Magnificent Seven: Truly Magnificent?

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A couple of weeks ago I had the chance to go and see the Magnificent Seven movie directed by Antoine Fuqua. The movie follows the story of an exceptionally skilled group of fighters as they help a small town escape the clutches of an evil businessman. This businessman owns a small army and terrorizes the small mining town, oppressing its people and killing anyone who tries to stand up to him and his lackeys.

The first one recruited to the cause of helping the town is Sam Chisolm (Denzel Washington), a bounty hunter and all-around good guy with a mysterious past that haunts him. The next is Faraday (Chris Pratt) the obnoxious comic relief, Goodnight Robicheaux (Ethan Hawke) the Cajun, Billy Rocks (Byung-Hun Lee) the knife expert, Vasquez (Manuel Garcia-Rulfo) the outlaw, Jack Horne (Vincent D’Onofrio) the hunter and Red Harvest (Martin Sensmeier) the Comanche. All of these men make up the ensemble cast of the film. Each of them is skilled at some particular thing that sets them apart from the others and adds to the individual characters depth and overall characterization. And each character has something about them that adds a uniqueness and sentimental quality to their development. Chisolm is haunted by the murder of his sister at the hands of the villain. Faraday wants to be seen as a hero. Robicheaux has severe PTSD from the war. Billy and Red Harvest are foreigners in an ignorant world. Horne has brain damage from years of injury and Vasquez is fighting for freedom from the laws he broke. What makes this film special is that it somehow finds time to have seven main characters in a movie. Each character has their own origin, their own story, their own development throughout the film. And because they develop side-by-side, we see the friendship and chemistry develop between these characters and the actors themselves.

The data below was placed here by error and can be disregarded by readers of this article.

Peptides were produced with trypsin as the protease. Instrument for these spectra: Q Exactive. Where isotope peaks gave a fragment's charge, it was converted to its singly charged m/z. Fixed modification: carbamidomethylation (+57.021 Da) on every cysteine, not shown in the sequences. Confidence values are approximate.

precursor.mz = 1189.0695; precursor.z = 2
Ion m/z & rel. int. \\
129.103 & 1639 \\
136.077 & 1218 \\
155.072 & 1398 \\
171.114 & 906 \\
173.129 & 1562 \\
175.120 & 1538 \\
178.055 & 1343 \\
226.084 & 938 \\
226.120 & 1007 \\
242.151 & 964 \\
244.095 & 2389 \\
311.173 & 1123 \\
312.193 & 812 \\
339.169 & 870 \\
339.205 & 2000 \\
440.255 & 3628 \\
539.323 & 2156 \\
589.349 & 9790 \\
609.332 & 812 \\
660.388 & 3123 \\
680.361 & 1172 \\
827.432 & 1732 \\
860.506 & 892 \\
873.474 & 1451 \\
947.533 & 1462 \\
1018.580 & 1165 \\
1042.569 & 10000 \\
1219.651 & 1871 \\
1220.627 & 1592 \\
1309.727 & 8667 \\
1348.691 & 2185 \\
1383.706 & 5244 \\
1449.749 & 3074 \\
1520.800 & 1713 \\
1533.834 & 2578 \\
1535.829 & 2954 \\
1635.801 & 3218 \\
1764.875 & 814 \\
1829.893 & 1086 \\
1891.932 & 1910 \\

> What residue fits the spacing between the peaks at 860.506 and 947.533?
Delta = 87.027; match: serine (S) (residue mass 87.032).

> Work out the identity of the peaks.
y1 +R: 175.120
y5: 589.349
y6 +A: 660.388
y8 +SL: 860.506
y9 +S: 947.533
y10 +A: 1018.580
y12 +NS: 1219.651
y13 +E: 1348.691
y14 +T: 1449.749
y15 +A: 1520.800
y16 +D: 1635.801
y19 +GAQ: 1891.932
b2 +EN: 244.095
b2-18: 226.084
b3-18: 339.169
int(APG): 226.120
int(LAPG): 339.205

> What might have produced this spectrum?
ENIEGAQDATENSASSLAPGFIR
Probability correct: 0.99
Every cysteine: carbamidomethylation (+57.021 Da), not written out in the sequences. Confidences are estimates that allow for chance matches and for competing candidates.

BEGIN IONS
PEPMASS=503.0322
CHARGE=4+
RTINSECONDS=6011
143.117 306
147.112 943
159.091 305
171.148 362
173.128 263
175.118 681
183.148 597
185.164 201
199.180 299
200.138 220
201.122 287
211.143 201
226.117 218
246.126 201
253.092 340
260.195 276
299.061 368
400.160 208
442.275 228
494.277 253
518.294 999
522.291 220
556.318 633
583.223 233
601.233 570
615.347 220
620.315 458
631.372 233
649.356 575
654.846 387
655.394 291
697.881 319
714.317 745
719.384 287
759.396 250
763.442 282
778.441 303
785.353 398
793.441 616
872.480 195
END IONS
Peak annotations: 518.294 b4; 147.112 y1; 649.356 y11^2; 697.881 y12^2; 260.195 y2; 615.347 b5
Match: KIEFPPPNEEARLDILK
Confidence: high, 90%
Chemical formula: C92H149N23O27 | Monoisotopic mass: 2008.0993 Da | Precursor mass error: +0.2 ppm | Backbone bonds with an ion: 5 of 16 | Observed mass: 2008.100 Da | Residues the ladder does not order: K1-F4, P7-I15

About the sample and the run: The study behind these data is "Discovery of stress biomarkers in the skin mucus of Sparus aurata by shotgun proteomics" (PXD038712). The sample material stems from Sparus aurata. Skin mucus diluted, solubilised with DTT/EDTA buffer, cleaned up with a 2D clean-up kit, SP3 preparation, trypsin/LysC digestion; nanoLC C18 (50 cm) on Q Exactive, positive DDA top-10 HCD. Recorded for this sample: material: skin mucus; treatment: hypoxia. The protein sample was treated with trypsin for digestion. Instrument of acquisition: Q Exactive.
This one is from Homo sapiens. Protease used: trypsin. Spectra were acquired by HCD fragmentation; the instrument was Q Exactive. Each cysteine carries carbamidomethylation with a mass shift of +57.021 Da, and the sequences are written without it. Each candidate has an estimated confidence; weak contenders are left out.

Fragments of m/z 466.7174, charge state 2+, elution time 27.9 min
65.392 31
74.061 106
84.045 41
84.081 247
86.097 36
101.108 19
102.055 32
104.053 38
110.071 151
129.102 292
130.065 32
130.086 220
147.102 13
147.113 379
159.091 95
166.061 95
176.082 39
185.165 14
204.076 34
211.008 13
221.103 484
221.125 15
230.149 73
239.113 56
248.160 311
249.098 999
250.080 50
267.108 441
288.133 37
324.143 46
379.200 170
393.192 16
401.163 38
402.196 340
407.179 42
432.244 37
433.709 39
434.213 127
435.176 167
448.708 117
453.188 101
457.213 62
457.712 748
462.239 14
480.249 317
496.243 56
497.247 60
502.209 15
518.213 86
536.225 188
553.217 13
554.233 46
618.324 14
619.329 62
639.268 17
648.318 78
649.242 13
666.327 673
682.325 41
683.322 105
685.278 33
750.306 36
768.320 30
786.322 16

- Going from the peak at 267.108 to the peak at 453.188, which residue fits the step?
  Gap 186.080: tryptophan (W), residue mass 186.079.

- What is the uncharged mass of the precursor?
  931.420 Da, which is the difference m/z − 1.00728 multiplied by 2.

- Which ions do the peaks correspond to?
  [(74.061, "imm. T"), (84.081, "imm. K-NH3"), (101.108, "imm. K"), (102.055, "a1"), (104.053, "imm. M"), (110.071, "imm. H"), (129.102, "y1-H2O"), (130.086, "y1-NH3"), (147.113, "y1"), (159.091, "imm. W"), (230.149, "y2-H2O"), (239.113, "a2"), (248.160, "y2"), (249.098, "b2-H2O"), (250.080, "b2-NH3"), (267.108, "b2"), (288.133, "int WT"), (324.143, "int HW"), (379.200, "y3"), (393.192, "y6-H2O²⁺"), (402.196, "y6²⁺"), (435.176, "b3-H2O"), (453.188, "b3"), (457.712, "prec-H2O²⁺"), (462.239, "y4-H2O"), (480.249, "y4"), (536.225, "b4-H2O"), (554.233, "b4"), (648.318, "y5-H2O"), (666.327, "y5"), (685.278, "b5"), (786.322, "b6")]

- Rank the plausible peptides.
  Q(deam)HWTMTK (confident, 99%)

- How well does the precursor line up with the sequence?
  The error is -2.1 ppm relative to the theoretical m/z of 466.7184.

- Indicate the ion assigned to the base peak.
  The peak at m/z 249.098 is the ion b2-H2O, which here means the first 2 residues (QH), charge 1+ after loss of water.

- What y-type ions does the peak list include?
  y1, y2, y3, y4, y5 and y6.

The movie itself has all the elements of a great action movie with its violence, suspense, excellent stunt work, comedic moments, explosions, epic fight scenes and heroic sacrifices. It takes these elements and blends them together in a story that makes sense, which flows well, gives the audience a chance to connect to the townspeople, the seven, and to absolutely hate the villain. It doesn’t have very many cheesy moments and it doesn’t have a happy, campy ending that resembles a Disney movie rather than a realistic western. And that’s what this movie is, a realistic western movie. There are a lot of very unhappy moments, very graphic moments, and very intense moments. The movie is very well made, progresses the plot well while also developing its characters, and blends it all into a really good story. But, it isn’t a family movie. It is PG-13 for its use of violence and action sequences. Even though I see it as a great movie and I really enjoyed it, I would not recommend taking children to see it because it is realistic in its violence and has many incredibly graphic moments. But, if you are not a child, I do recommend seeing this movie.

As always I encourage people to go and see a movie for themselves before they make any judgements on it. You never understand an experience until you’ve actually experienced it for yourself. So take the time to go and see this movie for a truly magnificent experience.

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Jake Barnes, Staff Writer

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